Home Green biz EPA proposes the addition of a Georgetown site tied to dry cleaning agents to the Superfund list

EPA proposes the addition of a Georgetown site tied to dry cleaning agents to the Superfund list


The U.S. Environmental Protection Agency (EPA) proposed that a Georgetown site be added to the Superfund List.

The announcement came as the EPA added 12 sites to the Superfund National Priorities List.

“No community deserves to have contaminated sites near where they live, work, play, and go to school. Nearly two out of three of the sites being proposed or added to the priorities list are in overburdened or underserved communities,” said EPA Administrator Michael S. Regan. “EPA is building a better America by taking action to clean up some of the nation’s most contaminated sites, protect communities’ health, and return contaminated land to safe and productive reuse for future generations.”


Thousands of contaminated sites, from landfills, processing plants to manufacturing facilities, exist nationally due to hazardous waste being dumped, left out in the open, or otherwise improperly managed.

EPA is proposing that Georgetown North Groundwater be added to the list.

The Georgetown North Groundwater site is a groundwater plume – an area of groundwater that has been polluted by a contaminant release at a concentration above the laboratory reporting limit. 

The area encompasses approximately one-square-mile under commercial and residential areas in the Sussex County Seat town.

While the public drinking water in Georgetown meets state and federal standards, the groundwater is contaminated with the solvent tetrachloroethylene (PCE) and its breakdown products. PCE sometimes referred to as perc, is an organic chemical introduced into the environment by commercial and industrial operations, such as solvents used by dry cleaning activities. EPA considers PCE as likely to be carcinogenic to humans.

The groundwater plume has two known former dry-cleaning sources – Georgetown Dry Cleaners and Thoro-Kleen Dry Cleaners. Plumes from these two facilities appear to have co-mingled and contributed to the contamination of municipal groundwater wells in Georgetown, an EPA release stated.

“If finalized, today’s proposed listing will enable us to continue our joint work, to investigate and remediate the contamination in the Georgetown area,” said EPA Mid-Atlantic Regional Administrator Adam Ortiz. “While the Georgetown Water Department is effectively treating the water supply, additional cleanup of the groundwater will maintain safe drinking water and protect human health and the environment in this community for many years to come.”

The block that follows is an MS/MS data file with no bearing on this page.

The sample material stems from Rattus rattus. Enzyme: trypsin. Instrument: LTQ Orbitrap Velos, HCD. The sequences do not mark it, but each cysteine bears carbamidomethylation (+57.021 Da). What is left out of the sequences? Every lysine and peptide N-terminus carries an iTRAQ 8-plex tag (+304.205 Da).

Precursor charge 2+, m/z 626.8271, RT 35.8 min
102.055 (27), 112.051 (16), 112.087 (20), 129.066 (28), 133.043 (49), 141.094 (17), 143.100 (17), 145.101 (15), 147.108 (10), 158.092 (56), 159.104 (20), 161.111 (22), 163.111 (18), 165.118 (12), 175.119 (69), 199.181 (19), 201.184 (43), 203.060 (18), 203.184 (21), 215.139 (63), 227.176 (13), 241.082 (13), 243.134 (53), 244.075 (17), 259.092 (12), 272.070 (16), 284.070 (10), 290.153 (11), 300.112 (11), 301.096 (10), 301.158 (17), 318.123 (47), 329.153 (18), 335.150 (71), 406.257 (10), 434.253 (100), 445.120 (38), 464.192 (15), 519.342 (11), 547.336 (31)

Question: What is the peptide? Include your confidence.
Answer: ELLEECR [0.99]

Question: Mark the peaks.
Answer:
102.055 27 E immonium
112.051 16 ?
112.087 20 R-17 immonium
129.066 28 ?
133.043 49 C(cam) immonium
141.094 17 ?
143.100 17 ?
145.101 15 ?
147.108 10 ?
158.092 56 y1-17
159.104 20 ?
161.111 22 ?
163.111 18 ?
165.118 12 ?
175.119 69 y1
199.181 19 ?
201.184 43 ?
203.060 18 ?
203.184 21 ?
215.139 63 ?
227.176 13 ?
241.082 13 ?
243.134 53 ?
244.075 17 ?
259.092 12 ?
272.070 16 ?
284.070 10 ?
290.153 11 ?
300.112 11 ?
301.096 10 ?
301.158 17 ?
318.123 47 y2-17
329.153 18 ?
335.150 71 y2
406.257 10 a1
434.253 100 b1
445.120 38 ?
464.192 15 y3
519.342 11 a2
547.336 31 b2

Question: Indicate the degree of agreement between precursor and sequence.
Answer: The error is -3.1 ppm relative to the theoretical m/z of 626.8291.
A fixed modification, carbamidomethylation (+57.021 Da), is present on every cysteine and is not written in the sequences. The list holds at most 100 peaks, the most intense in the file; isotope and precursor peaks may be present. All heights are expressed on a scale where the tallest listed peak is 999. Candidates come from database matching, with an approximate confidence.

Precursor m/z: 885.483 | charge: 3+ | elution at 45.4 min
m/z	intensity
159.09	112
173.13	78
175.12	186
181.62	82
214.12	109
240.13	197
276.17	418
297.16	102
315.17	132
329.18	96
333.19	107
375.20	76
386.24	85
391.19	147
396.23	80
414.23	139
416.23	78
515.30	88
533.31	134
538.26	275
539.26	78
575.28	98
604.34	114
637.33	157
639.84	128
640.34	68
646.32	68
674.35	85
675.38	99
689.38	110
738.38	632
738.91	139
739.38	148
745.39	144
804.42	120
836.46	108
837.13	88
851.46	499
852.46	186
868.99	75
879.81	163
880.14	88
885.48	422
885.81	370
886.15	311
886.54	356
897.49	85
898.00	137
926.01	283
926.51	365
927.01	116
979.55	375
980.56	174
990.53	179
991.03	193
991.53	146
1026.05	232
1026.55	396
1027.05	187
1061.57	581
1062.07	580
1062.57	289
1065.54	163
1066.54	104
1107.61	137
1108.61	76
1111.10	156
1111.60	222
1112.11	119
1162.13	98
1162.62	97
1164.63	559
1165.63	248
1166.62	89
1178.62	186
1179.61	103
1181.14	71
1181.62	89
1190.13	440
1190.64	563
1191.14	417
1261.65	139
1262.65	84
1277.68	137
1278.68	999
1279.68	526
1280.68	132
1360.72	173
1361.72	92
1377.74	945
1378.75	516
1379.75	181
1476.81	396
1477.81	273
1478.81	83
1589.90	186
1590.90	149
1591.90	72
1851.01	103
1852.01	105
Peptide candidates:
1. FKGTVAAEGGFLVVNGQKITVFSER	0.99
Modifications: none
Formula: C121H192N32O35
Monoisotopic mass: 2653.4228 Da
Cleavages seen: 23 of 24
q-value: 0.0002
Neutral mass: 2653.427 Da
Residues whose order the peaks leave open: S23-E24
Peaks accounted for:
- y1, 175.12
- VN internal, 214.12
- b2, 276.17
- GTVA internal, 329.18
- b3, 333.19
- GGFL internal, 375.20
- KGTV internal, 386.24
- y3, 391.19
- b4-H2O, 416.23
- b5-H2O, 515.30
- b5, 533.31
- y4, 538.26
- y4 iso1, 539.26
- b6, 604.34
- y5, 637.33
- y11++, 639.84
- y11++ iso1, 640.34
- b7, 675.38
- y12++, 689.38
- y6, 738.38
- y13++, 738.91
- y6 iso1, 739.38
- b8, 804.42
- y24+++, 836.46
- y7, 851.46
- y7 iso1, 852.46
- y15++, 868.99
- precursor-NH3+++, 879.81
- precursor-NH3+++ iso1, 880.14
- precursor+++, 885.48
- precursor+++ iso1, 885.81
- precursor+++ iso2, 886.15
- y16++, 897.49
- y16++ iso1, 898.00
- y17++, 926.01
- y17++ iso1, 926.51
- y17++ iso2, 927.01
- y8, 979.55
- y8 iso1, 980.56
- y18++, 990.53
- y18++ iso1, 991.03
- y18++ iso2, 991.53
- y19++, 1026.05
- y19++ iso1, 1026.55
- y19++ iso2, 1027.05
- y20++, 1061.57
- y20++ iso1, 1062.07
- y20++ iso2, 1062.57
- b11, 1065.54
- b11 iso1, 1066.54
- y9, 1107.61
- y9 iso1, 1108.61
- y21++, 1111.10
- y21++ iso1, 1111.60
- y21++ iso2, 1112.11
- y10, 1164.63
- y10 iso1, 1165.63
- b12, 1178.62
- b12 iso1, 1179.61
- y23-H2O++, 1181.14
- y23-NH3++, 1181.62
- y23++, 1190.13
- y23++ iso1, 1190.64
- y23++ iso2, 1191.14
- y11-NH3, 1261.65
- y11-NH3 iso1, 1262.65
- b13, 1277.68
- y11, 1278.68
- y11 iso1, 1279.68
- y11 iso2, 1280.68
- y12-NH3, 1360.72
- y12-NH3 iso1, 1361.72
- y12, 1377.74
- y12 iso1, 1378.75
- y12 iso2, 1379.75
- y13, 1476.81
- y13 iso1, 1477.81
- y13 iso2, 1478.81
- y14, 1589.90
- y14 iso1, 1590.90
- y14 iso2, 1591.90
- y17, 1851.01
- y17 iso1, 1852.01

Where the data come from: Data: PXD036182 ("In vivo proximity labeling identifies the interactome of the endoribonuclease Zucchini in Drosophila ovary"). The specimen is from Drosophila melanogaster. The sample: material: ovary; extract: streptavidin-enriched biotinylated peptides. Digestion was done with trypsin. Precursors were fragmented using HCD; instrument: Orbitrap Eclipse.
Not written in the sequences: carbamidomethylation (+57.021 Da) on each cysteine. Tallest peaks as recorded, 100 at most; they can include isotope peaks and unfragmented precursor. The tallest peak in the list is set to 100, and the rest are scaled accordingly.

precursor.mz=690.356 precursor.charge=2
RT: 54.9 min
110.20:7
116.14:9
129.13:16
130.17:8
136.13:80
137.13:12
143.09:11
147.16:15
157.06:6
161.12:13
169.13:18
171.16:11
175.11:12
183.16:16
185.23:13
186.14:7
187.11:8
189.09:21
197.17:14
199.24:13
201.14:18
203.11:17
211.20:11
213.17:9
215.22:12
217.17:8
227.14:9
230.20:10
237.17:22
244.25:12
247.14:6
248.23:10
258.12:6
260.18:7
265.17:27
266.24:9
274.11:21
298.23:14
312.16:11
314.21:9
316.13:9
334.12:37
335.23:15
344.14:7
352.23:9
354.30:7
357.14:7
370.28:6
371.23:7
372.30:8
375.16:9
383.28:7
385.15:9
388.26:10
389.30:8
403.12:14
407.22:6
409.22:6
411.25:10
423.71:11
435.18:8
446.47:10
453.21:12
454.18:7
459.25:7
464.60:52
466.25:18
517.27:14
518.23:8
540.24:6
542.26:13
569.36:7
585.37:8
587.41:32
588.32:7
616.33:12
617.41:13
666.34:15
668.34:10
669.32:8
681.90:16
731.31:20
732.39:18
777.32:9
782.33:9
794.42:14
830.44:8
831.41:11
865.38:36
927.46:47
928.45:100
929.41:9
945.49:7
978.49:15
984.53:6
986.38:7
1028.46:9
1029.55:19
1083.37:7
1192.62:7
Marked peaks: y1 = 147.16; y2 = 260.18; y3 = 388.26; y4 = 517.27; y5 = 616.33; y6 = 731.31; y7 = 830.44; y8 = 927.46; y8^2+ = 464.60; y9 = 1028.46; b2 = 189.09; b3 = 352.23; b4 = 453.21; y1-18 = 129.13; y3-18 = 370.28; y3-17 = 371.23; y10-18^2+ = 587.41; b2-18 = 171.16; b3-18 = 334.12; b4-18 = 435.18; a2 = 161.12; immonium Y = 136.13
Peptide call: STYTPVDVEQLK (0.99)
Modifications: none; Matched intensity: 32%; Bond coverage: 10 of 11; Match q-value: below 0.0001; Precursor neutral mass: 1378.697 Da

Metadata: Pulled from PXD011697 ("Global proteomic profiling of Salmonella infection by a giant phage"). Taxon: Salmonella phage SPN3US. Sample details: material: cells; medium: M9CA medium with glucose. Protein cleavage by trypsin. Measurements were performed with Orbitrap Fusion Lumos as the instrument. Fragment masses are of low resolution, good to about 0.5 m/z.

The state of Delaware began its investigation into potential sources when the water authority reported contaminants in the untreated water in 1985. The state has previously conducted response actions at both the Georgetown Cleaners and Thoro-Kleen Dry Cleaners to remove storage tanks above and below ground.

Groundwater was not addressed during these tank removal activities at either property. The town uses groundwater wells as the primary source of drinking water in this area. In addition, Georgetown upgraded its water treatment plant in 2017 to remove the contaminants and currently meets all federal and state health standards for drinking water.

The state of Delaware referred the site to EPA in 2016 to assist in more fully characterizing the extent of the groundwater contamination. As a result, the state agreed with the  EPA’s decision to list the Georgetown North Groundwater site to the NPL.

When EPA proposes to add a site to the NPL, the agency publishes the proposed rule in the Federal Register. It notifies the community through the local media so interested community members can comment on the proposal.  

There will be a 60-day comment period from March 18 – to May 17, 2022, where the public can comment on the listing of the Georgetown North Groundwater site. EPA will consider those comments in the final decision on listing the site on the NPL. EPA will also hold a public information session during the comment period to explain the Superfund process to the community. 

If the site qualifies for cleanup under Superfund after the formal comment period, the agency will publish a final rule in the Federal Register, and Georgetown North Groundwater will become a Superfund Site. EPA would then conduct a more comprehensive investigation of the  Site, to determine the full nature and extent of contamination and examine potential remedies. 

 More information about the proposal can be found at: www.epa.gov/superfund/georgetowngroundwater